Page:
16th Sunday in Ordinary Time Homily 21 July 2019
“There is need of only one thing. Mary has chosen the better part.”
There have been times when I made a choice and I knew deep within it was the only choice to be made. It was absolutely the right choice. If I could do it all over again I would make the same choice and do so with thanksgiving and gratitude. There have also been times when I made what I thought was the right choice but can now see there was a better choice to have been made. I would do things differently if I had the chance to choose again. I suspect most of us could say the same thing.
Too often we equate the choice we make, and its subsequent approval or rejection, with our goodness, our worthiness, our acceptableness, our faithfulness, our lovableness. That’s what most of history has done with Mary and Martha. Mary made the better choice, Jesus says, and we quickly conclude that we should be like Mary, not Martha. We are to sit and listen rather than be active and busy. Mary is equated with the contemplative life and Martha with the active life, and much of Christian history has seen the contemplative life as the more perfect life. That’s one reading of this text but is it the only reading, the definitive reading? Is Mary necessarily better, more holy, more loved, more acceptable to Jesus?.
Fr. Michael Marsh says, that he doesn’t think this text is really even about Mary and Martha but about us and the choices we make. That does not mean we are to copy cat Mary. He thinks that what Jesus is saying is that choices matter. We are always making choices. I wonder how many choices we make each day? Sometimes we choose unconsciously, sometimes quickly and easily, other times with great deliberation and struggle. Some choices are insignificant. They are forgotten the next day. Other choices have great meaning and significance and the consequences are long lasting. Our choices can shape who we are. They can establish in us patterns and habits of how we see and act, the words we speak, and the ways we relate to each other. Our choices can set a trajectory for our life. Our choices make a difference.
In this particular context Mary made the better choice but it was a choice for that time, that place, and those circumstances. Change the setting and Martha’s choice might have been the better part. In sermon 103 St. Augustine says, “Martha has to set sail in order that Mary can quietly remain in port.” In sermon 86 Meister Eckhart that elevates Martha’s role over that of Mary based on his belief that meditation can become an end in itself rather than a means and that detachment is the highest virtue in the spiritual life. He concludes that Martha had matured beyond the need for spiritual consolations. She is simply present to Christ in everything she does. One observation that has come out of our evening Q & A with Fr. Thomas is that even in the monastic way of life overt monastic trappings may present the greatest obstacle for professed religious who over-identify with them. The Cistercian way of life can be a help as well as a hindrance to one’s spiritual progress. Eckhart cautions we can be left with the method (the way) but miss God “who lies hidden in it.”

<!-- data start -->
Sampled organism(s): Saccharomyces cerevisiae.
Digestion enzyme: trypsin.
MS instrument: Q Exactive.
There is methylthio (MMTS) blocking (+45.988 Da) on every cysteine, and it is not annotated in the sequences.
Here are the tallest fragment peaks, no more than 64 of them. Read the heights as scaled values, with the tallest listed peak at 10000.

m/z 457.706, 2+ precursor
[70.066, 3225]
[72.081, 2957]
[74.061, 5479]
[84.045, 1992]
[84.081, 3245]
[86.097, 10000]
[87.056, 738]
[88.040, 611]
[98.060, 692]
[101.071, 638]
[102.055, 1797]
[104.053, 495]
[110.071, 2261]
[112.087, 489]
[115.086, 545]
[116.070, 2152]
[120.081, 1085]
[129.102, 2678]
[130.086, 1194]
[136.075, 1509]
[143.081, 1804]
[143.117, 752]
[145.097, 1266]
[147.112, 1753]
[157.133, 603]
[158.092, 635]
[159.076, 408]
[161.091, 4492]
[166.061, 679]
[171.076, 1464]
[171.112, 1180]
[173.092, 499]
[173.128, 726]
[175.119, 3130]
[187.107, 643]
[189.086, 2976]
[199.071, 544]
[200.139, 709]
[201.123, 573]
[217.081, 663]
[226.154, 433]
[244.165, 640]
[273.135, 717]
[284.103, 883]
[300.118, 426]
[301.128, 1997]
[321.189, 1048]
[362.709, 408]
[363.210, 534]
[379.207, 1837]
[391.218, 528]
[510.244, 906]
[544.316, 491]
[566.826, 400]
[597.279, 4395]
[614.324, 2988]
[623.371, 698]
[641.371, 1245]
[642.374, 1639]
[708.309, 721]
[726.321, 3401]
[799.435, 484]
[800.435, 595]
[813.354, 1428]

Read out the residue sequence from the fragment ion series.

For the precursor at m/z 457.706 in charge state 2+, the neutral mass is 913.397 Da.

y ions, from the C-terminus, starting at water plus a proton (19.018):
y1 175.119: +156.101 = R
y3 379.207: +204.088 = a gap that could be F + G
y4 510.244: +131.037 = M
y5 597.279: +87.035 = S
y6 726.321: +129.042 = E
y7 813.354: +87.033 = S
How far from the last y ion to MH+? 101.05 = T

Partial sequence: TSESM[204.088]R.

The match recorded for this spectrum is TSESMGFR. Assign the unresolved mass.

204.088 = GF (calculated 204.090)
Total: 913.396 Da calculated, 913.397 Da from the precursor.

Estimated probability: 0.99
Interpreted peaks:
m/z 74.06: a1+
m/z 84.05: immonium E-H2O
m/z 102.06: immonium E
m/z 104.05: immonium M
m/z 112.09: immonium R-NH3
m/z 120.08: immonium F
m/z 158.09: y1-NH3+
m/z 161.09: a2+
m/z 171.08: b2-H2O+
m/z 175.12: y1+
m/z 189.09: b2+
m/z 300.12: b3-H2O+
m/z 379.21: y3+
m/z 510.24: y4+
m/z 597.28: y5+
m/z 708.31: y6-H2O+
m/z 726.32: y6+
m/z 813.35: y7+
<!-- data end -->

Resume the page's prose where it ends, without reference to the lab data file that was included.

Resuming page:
We can see that in Jesus’ own life. Sometimes Jesus went off by himself to be alone, silent, still, to pray, to sit and listen, to be present to his Father. At those times he was like Mary. Other times Jesus was active, on the move, in the midst of people, and busy teaching, healing, feeding 5,000. On those days he was more like Martha.
While we might distinguish between Mary and Martha there is a common theme, presence. Mary and Martha are two ways of being present. Both ways are necessary, faithful, and holy. There is not simply one choice that is to be made for ever and always. We are always to be discerning the one thing needed in this time, this place, these circumstances. What is the better part given our particular situation? How do we be present, show up, to the divine presence that is already and always before us? That’s the question. Some days Mary will be our guide and other days Martha will be our guide. Either way we must choose.
Some days that choice may mean sitting quietly and listening to the heartbeat of God within us, reading and praying scripture, watching a sunset, or praying for the world. Other days it may mean speaking words of hope and encouragement, offering actions of compassion and hospitality, seeking forgiveness and making amends, or walking the woods.
What is the one thing needed right now, in this moment? Not forever or what you think will fix all your problems and let you live happily ever after. Just for now. What is the one thing needed that will keep you awake, aware, open, receptive, and present to Christ? Choose that. That is the better part but hold your choice lightly because there will be another choice to be made after that, and another after that one. We choose our way into life, love, relationships, faith, and even salvation, and the choices matter.